Ah, yes: what about saved filters? To explain what a saved filter is, let’s start by creating a simple little filter of our own:
Note that, in this example, we used Guided Search to create and save our filter. However, you don’t have to go this route. If you prefer, you can type your query in the Search profiles field, then follow the instructions we’re about to give you for saving a filter.
Let’s assume that this is a useful filter, one that we want to reuse over and over again. Because of that, we can save the filter by completing the following procedure:
Click the Search History and Saved Filters icon to display the pop-up menu.
In the menu, click Save new filter:
In the Create new saved search dialog box, enter a name for the filter in the Filter Name field:
The new filter will now be available under Saved Filters:
Note that filter names must be unique: you can only have one filter named Non-US Residents. If you attempt to reuse a filter name, you’ll be asked to either save the new filter under a different name or to rewrite the existing version of the filter:
Unlike the search history, filters are stored centrally: that means that filters are available regardless of the computer/browser you are currently using. For example, suppose you save a filter using the Safari browser on Computer A:
If you later log on from Computer 2, using the Chrome web browser, that saved filter will be available to you:
Filters are also saved on a per-user basis: a filter that you saved will not be available to any other agent (not even an administrator). And filters are saved separately for each entity type. For example, suppose you have two entity types: user and employees. If you create a filter (Last Login Date) for the user entity type, you can save and re-use that filter any time you’re working with that entity type. However, if you switch to the employees entity type, the Last Login Date filter will not be available. If you want to use the same filter on multiple entity types, you’ll need to re-create that filter for each type.
When working with Guided Search you’ll see the terms “searches” and “filters” used over and over again. What’s the difference between a search and a filter? Well, depending on how you want to look at it, there’s not much difference at all: both searches and filters use the Console query language to search for user profiles. For example, try this exercise. From the Manage Profiles page, in the Search profiles field, type the following query:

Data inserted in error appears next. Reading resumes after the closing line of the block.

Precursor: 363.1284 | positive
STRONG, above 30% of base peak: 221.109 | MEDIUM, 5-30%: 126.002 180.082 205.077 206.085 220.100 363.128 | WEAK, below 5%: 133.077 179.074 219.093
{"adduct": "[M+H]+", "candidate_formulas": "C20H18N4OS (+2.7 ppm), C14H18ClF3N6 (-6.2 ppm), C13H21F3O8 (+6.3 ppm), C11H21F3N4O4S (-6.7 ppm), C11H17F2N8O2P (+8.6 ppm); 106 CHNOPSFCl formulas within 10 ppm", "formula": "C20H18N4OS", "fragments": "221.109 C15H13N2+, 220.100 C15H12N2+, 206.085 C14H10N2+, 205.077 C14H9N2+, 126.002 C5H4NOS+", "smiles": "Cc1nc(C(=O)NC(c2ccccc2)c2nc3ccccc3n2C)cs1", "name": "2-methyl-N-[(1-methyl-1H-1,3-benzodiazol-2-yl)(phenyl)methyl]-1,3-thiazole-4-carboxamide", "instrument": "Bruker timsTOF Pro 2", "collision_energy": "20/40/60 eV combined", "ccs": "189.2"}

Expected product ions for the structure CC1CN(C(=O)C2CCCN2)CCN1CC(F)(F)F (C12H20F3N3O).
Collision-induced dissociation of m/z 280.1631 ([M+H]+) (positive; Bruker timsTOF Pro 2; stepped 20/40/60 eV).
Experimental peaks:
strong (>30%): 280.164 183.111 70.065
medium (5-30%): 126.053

displayName = "Bob*"
That’s a search: a query that you typed into the Search profiles field. Click the Search button, and you’ll get back a list of all the users who have a display name that begins with the string value Bob:
So much for searches. Next, click the Show Filters link:
When you do that, your screen should look similar to this (from now on we’ll refer to the newly-visible section as the Guided Search pane):
As you can see, the new filter (which the Console automatically constructed for you), exactly matches the query you typed into the Search profiles field: the Search profiles field displays the query displayName = “Bob*“ and the Guided Search pane shows the exact same thing.
But wait: it gets even better. In the filter, click the is equal to operator (=) and change it to the is not equal to operator (!=):
Your filter now looks like this:
And what about the query that you originally typed into the Search profiles field? As it turns out, modifying the filter automatically modifies the search query as well:
Here’s one more thing to try. In the Guided Search pane, click the Clear button. When you do that, both the search query and the filter are deleted:
To make a long story short, if you type a query in the Search profiles field, a new filter is automatically created for you. If you create a filter using Guided Search, a new search query is automatically added to the Search profiles field. The two are inseparable: you cannot have a search query without Guided Search creating a corresponding filter, and you cannot use Guided Search to create a filter without having a corresponding search query show up in the Search profiles field.
Of course, that leads to an obvious question: if searches and filters are pretty much the same thing, then why have both of them? Why not have just searches or just filters?
To answer that question, it helps to think of searches and filters as being two means to the same end. For example, suppose you need to leave a note to a coworker, asking him to notify you when a particular job is done. If you want to you can write this note in manuscript (i.e., printing):
Alternatively, you can use cursive writing to create the note:
Does it matter whether you use manuscript or cursive? No, it doesn’t: either way, Bob knows that he’s supposed to call you when he’s finished. All that really matters is whether you’re more comfortable writing in manuscript or more comfortable writing in cursive. Likewise, when it comes to searching for user profiles, are you more comfortable writing queries yourself, or would you prefer to have the Console help you write those queries.
Updated 8 months ago